One in four of Scotland’s beaches are in a “poor” state because of toxic contamination from sewage and animal wastes, according to an analysis by the Scottish Environment Protection Agency (Sepa).
The Scottish Government’s pollution watchdog has given 21 bathing waters all around the coast a rock-bottom rating under tough new European safety standards. This means that bacteria and viruses in the water could pose serious risks to the health of paddlers, swimmers and surfers this summer.
Six of the bathing waters rated as poor are in Ayrshire, four in Dumfries and Galloway, and three around the Moray Firth. Two are in Aberdeenshire, two in East Lothian, and one each in Edinburgh, Angus, Fife and Scottish Borders.
Seven of the beaches badly polluted by overflowing sewers and animal faeces have been given Seaside Awards by the government-backed charity, Keep Scotland Beautiful. One of the reasons for winning the awards is said to be “good water quality”.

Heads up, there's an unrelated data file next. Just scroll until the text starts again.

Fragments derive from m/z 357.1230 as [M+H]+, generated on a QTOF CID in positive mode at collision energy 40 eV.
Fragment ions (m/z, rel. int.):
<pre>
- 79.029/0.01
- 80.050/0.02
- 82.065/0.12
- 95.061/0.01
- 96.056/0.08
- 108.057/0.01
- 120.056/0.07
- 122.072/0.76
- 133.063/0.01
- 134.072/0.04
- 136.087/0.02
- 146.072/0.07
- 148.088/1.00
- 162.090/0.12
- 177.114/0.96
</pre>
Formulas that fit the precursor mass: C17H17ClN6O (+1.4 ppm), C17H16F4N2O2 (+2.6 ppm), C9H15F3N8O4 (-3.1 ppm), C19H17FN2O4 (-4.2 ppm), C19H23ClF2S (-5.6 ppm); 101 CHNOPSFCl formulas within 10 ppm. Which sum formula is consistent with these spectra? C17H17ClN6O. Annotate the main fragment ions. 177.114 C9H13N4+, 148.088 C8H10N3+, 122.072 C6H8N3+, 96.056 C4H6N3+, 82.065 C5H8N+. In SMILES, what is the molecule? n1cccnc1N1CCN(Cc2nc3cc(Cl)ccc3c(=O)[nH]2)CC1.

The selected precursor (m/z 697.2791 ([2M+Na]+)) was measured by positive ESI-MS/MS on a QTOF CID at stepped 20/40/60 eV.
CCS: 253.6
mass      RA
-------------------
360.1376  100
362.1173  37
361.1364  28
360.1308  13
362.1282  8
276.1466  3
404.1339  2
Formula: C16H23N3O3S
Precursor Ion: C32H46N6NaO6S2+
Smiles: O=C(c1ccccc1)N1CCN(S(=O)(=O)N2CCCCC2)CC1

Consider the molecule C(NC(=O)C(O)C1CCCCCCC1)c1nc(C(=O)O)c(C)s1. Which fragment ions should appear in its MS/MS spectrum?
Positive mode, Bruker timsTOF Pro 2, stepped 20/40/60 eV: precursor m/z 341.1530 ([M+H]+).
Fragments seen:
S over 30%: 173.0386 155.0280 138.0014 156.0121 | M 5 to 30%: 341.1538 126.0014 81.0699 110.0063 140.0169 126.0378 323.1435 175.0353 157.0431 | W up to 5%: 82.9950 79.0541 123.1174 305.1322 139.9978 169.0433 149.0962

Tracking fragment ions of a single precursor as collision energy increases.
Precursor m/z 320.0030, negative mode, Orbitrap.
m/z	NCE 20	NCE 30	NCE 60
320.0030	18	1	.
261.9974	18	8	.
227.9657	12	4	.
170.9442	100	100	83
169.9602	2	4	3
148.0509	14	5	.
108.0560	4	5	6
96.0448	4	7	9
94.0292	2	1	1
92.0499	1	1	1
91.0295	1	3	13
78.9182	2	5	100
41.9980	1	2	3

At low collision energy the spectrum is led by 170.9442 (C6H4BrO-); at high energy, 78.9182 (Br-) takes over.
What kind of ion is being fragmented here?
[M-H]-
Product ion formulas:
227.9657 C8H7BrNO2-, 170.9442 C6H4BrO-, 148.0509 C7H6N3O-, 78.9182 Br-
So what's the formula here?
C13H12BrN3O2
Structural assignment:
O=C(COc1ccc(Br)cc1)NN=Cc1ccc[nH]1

But the campaign group, Surfers Against Sewage, pointed out that the award-winning bathing waters were so dirty that they would give bathers a one in seven chance of contracting gastroenteritis. It would be a “mistake” to suggest that they were clean, safe or had good water quality, argued the group’s Andy Cummins.
“The tougher standards have been introduced to offer the public better protection against a wide array of significant health risks,” he said. “Those beaches that fail urgently need to adopt new actions and measures to ensure water quality is safe for the public.”